“I’d like to ask about your personal life. Tell me about your home life.”

“I live with my wife. We’ve been married 35 years.”

He tells you also that they have two children who are grown. He runs a farm 30 minutes away from the city. He reports no exposure to any dusts or chemicals on the job because he raises some of the crops organically and wears protective clothing as needed. He confirms about a 40 cigarette pack-year history, and notes he drinks one beer every few days.

“Tell me about your immediate family health history.”

You say, “So I understand that you have had a cough with white phlegm for the past two winters and that you have been experiencing shortness of breath with exertion. You may have been exposed to some chemical irritants at your farm, but you have been careful about this. You also smoke cigarettes, and have been cutting down.”

SUMMARY STATEMENT

CLINICAL REASONING

After thanking Mr. Barley, you leave the room while he changes into a gown. Seeing you in the hall, Dr. Wilson says, “I can join you now. Can you fill me in on what you have learned so far?”

 

 

“Let’s go in and do the physical together,” says Dr. Wilson. “But, first, what are you thinking so far, in terms of a differential?”

After pausing to think, you reply to Dr. Wilson, “He could have bronchitis.”

“Good thought.” Dr. Wilson added, “What in the history supports bronchitis?”

You reply that the cough and shortness of breath of two to three weeks duration could support acute bronchitis.

Dr. Wilson tells you, “While the duration of illness provides a clinical distinction between acute and chronic bronchitis, the actual mechanisms and pathophysiology also probably differ between the two. Chronic bronchitis causes long-term inflammation that can lead to irreversible structural changes. He might qualify for this diagnosis because he describes cough with phlegm production during the past two winters. But let’s assume for the moment that he doesn’t have chronic bronchitis.”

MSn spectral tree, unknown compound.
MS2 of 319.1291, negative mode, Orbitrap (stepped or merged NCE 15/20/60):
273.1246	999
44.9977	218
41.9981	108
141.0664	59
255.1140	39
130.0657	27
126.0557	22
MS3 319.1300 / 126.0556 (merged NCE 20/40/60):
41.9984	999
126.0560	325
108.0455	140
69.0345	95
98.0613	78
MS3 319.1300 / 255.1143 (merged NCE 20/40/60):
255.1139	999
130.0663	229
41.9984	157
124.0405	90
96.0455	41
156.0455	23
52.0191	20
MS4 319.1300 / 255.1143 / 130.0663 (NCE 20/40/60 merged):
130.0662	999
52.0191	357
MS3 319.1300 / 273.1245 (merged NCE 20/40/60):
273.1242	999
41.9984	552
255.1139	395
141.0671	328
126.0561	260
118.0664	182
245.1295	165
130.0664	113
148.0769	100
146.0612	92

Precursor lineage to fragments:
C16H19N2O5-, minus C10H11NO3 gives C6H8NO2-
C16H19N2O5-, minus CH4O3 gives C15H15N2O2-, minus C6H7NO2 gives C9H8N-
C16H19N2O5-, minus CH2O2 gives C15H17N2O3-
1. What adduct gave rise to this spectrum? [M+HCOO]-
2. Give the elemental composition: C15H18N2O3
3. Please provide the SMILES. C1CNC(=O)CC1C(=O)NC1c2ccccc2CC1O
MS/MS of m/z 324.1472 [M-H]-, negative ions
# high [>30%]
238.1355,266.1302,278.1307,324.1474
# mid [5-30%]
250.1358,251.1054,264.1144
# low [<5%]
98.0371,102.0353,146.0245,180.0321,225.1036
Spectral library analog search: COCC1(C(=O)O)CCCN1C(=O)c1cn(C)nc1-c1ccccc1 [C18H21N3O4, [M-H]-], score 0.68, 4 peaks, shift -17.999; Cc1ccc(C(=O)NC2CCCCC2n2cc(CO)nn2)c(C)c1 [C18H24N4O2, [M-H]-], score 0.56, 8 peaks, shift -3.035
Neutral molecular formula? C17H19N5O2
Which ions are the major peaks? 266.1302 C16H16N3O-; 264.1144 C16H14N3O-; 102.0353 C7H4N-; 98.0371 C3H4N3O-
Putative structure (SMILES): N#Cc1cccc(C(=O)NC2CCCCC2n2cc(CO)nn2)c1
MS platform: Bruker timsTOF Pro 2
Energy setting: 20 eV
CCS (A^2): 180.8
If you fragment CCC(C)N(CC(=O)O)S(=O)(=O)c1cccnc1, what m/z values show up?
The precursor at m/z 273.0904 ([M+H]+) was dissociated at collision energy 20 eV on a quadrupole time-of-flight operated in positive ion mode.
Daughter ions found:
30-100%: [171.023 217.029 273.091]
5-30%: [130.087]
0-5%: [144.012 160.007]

He then prompts you, “What else are you thinking for the differential diagnosis?”

 

Dr. Wilson says, “Why don’t you review the physical examination findings consistent with COPD while I return a phone call to a patient?”

While Dr. Wilson is gone, you go online to learn more about what physical findings you should look for in a patient with COPD.

When you are finished, you rejoin Dr. Wilson and approach the exam room where Mr. Barley is waiting.

 

After knocking on the door to make sure Mr. Barley is ready you and Dr. Wilson enter the room.

You say to Mr. Barley, “I’m going to do the physical exam, and then Dr. Wilson will repeat it.” He nods assent.

Your exam reveals:

Vital signs:

· Temperature is 37.2 °C (98.9 °F)

· Pulse is 94 beats/minute

· Respiratory rate is 22 breaths/minute

· Blood pressure is 128/78 mmHg

General: Appears mildly short of breath

Head, eyes, ears, nose and throat (HEENT): Normocephalic / atraumatic, conjunctivae and sclerae are normal, PERRL, oropharynx is normal.

Neck: Supple without masses, lymphadenopathy, or thyromegaly. Laryngeal height measures 2 cm from sternal notch to the top of the thyroid cartilage upon full expiration.

Lungs: Increased AP diameter. Percussion is normal. Inspiratory crackles at the bases, and end-expiratory wheezing diffusely.

Heart: Regular rate and rhythm. 2/6 systolic murmur loudest at the right upper sternal border (RUSB) with radiation to the left lower sternal border (LLSB).

Abdomen: Bowel sounds normal, no hepatomegaly, no tenderness.

Extremities: 1+ pitting pretibial edema.

 

First confirming your findings with his own exam, Mr. Wilson then agrees that Mr. Barley has three signs of COPD:

· Increased AP diameter

· Laryngeal height 2 cm above the sternal notch

· Expiratory wheezing

Dr. Wilson asks, “What test can we do to confirm that COPD is the correct diagnosis?”